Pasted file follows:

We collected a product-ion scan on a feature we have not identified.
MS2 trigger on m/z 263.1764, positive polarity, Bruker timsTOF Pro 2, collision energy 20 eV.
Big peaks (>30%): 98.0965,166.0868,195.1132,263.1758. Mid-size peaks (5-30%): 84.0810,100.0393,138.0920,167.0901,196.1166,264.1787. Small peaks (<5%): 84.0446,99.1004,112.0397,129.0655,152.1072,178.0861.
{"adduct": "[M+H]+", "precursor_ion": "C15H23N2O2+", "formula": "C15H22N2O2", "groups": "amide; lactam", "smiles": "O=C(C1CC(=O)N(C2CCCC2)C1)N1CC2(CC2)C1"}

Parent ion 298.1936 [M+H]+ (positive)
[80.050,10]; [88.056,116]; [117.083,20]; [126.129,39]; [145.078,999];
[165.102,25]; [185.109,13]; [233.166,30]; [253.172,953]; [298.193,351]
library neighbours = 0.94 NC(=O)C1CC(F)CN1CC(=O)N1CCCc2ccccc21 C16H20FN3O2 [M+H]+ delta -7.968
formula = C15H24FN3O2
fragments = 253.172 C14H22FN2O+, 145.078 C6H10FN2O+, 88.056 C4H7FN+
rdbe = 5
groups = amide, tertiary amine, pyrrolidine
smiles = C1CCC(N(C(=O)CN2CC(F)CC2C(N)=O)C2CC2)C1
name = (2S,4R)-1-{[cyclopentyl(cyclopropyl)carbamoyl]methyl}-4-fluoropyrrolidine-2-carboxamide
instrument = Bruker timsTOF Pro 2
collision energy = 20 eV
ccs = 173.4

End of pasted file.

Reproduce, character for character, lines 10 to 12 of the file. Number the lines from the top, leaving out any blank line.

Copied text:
fragments = 253.172 C14H22FN2O+, 145.078 C6H10FN2O+, 88.056 C4H7FN+
rdbe = 5
groups = amide, tertiary amine, pyrrolidine